• EconoPower:  How a New Generation of Economists is Transforming the World (Wiley & Sons, 2008).  Translated into Chinese, Korean and Portuguese.

About Ken Schoolland

Ken Schoolland is Associate Professor of Economics and Political Science at Hawaii Pacific University, and author of the acclaimed work “The Adventures of Jonathan Gullible.” See

The War On The Poor

The gigantic sums of credit created out of nothing, causing a doubling and in some cases tripling of the money supplies of Western Governments, over the two-decade boom that we have just experienced, have consequences. Unless you were living at the bottom of the ocean, or on planet Zog for the last three years, the most obvious consequence is that this boom was unsustainable, as they all are. The bust has wreaked havoc across the developed world. The poorest members of society will be forced to pay for the errors of their political masters, and the richest members of society will benefit. During the boom, our nominal prices were pretty stable, i.e. general price inflation was viewed by mainstream economists and the press to be under control. The reality was quite different. Great productivity gains in all sectors of the economy during this period should have been delivering up much more purchasing power for a given amount of money, i.e. lower prices. We saw this in the Industrial Revolution, and the Technological Revolution we are living through should be no different. Entrepreneurs have been mixing up the factors of production in better combinations to deliver up more goods and services with those same factors of production. These productivity gains have been squandered by an inflating money supply. What some of us have known to be happening in the last two decades is now evident even to those with room temperature IQ. The productivity gains have slowed as the bust bites, and money inflation is now picking up a big head of steam. We are told by our political masters that “a dose of rapid inflation will clear out the system in the least painful way.” How many times have you heard that said? Even members of the Fed question this reasoning (albeit a minority). Take a look at this speechby Richard Fisher, the following section in particular:

As to the proposition that higher prices of financial assets will liberate those most in need, I wondered aloud if that were indeed true. We are already seeing the beginnings of speculative activity in stocks, bonds, buyouts and commodity markets. The rich and the quick are certainly able to exploit these circumstances to get richer. I have no problem with market operators making money; I did so myself in my previous life as a funds manager (before I took the vow of financial chastity and joined the Fed!). But I take no comfort, and see considerable risk, in conducting monetary policy that has the consequence of transferring income from the poor and the worker and the saver to the rich. Senior citizens and others who saved and played by the rules are earning nothing on their savings, while big debtors and too-big-to-fail oligopoly banks benefit from their subsidy. I know of no presidential administration or Congress, Republican or Democrat, that will tolerate, let alone advocate for, that dynamic for long, and I expressed my worry that this could come back to bite us and possibly threaten our independence.

I concur fully with these sentiments. Make no mistake here, policies of inflationism allow the governments of the world to unleash a vile pestilence on the poorest members of society, and the rich and nimble will profit from this. Like the man from the Fed, I blame no one for seeking to take opportunities to protect his or her savings and deploy them to take advantage of this situation, and I will do my best to make sure as little of my purchasing power is robbed from me as possible. We must remember that this policy destroys the purchasing power of people who need to live off their savings and who are on fixed or low incomes, largely pensioners and the poor. The War on the Poor was not unleashed by the current crop of governments around the world, but by their predecessors. I suspect there are no politicians who will point out that what they are actually doing is a soft default. We must remember that the levels of inflation we are experiencing, and will continue to experience, constitute a sovereign default in all but name. It is an acknowledgement that we will never pay back the debt owed in the public and the private sector at real purchasing power terms, but we will do it in nominal terms by letting inflation extract wealth from the population at large. A hard default would cause turmoil, no doubt, as it has in Iceland, but the War on the Poor would stop and a reallocation of resources from the profligate and imprudent to the more prudent and wiser users of capital would take place. Iceland is well down this road, and they will prosper quicker as a result. Our experiment with inflation could be two decades long, just as long as the boom! We may well rue the day we did not opt to let our banks go bust. Our politicians will tell us that there is no policy of inflation. They will say inflation results from the rise in foreign prices of commodities, the massive costs of imports, and trade unions pushing up wages. Inflation is always a monetary phenomenon, and the root of all control of the money supply goes right back to the government. They have a monopoly on the issue of currency, and power over the issue of credit via their control of the reserve ratio, and control of interest rates (the price of loanable funds). A simple example will show why the government’s role is essential. If a Russian or Arab puts up the price of oil, as there is more demand and or they have constrained supply, the Englishman buying will pay more to the Russian and the Arab. Thus a wealth transfer is achieved from the Englishman, who now has less to spend on other things. His reduced demand for other goods means that no overall price inflation can occur. Inflation can only happen with regard to commodity price rises if the person buying the commodity is determined to continue spending on other goods at his previous rate, and is able to get more credit from his bank (i.e. more money). Governments committed to inflationism are dishonest in what they do. I accept that a level of economic ignorance may well dominate the upper echelons of the governments of the world, and most politicians seem to be blissfully ignorant that what they are promoting is the mass extraction of wealth from the largest part of the voting population, to give to a minority. Even more baffling is that left wingers seem as happy with this as right wingers. Our job on this site is to try to make all aware that their policies will impoverish the weakest and most vulnerable, and weaken a recovery. If the War on the Poor is waged unwittingly, that will be small comfort to those affected.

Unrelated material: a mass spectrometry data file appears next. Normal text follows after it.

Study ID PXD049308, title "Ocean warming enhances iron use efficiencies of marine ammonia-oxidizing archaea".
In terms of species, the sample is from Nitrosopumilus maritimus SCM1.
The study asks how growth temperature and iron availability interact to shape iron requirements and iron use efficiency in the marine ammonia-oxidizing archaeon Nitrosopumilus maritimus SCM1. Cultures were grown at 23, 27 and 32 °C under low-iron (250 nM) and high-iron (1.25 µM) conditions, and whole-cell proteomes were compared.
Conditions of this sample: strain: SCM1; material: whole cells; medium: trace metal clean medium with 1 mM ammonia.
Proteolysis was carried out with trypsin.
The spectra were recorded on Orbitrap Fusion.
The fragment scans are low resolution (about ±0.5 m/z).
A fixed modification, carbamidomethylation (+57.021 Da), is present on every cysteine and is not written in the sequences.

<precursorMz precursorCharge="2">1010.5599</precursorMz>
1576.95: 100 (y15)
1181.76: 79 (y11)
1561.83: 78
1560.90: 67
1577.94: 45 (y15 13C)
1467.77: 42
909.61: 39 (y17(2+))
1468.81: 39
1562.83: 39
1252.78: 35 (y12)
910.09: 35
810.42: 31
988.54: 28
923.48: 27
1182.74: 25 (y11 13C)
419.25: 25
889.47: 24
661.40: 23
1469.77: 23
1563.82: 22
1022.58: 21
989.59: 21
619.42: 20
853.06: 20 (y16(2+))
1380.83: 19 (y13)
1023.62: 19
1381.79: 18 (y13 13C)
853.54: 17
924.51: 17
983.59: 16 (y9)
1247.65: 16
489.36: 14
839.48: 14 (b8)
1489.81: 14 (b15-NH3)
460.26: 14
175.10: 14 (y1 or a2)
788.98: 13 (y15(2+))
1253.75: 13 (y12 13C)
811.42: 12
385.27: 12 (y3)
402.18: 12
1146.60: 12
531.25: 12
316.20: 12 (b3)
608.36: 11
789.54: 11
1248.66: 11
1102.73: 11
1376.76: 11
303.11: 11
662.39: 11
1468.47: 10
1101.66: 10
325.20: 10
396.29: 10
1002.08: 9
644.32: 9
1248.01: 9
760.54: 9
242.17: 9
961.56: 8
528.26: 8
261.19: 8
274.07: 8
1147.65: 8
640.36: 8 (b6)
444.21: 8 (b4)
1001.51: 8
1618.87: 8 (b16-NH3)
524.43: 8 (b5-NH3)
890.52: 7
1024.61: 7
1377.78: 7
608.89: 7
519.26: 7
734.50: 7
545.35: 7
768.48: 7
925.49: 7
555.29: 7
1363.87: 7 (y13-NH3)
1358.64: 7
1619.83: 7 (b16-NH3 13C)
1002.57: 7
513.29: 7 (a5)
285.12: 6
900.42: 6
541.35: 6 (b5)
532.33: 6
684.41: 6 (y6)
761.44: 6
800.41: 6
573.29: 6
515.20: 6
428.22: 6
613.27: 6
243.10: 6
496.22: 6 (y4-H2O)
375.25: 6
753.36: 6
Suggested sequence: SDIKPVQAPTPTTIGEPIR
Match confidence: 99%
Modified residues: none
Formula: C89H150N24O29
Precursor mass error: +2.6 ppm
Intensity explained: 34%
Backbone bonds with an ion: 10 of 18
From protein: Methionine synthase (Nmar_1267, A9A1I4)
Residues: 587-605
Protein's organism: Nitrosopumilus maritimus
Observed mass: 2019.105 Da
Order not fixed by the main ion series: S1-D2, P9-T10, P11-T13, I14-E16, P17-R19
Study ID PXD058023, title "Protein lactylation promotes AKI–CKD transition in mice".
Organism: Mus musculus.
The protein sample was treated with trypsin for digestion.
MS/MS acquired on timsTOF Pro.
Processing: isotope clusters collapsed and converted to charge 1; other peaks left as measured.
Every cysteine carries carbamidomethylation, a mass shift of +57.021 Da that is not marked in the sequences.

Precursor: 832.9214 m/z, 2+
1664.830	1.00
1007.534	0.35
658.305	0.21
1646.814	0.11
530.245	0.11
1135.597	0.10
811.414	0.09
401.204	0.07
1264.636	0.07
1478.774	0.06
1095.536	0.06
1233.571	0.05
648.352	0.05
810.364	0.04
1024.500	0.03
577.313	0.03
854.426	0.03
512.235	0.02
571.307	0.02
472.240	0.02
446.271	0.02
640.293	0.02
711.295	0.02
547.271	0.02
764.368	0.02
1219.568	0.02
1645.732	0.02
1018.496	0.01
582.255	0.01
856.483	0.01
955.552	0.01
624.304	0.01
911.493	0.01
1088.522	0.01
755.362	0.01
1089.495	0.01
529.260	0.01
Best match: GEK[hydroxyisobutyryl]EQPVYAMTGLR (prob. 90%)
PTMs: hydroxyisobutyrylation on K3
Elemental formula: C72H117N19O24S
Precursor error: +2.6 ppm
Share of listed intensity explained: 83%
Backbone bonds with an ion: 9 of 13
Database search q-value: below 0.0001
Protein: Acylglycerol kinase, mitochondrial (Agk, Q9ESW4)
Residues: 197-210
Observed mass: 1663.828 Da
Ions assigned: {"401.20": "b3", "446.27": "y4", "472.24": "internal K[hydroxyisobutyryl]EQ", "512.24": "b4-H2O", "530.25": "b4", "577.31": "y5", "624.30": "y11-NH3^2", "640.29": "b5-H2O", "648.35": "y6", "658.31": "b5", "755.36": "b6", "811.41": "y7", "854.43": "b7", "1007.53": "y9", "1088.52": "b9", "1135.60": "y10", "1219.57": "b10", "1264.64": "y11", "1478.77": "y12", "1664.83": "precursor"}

Some Virginia Legislators Worry about Hyperinflation!

A good article from Robert Jackson Smith:

Some legislators in the Commonwealth of Virginia are worried about hyperinflation!  See House Joint Resolution No. 557.  Should the Commonwealth adopt a currency to serve as an alternative to the currency distributed by the Federal Reserve System?  Could an alternative currency avoid or mitigate many of the economic, social, and political shocks to be expected to arise from hyperinflation, depression, or other economic calamity related to the breakdown of the Federal Reserve System?  These are the questions some Virginia legislators are asking.  They’re even proposing to appoint a joint subcommittee to study whether the Commonwealth should adopt a currency to serve as an alternative to the currency distributed by the Federal Reserve! In my opinion yes, an alternative currency would help to avoid and/or mitigate many of the economic, social, and political shocks arising from a breakdown of the Federal Reserve System.  The thing is, however, that an alternative currency already exists.  It’s called gold/silver, and it’s available in several forms.  Gold and silver have been used as money for thousands of years.  They have proven themselves to be reliable as media of exchange, stores of value, and units of measure for as long as man has recorded history.

Read the whole article.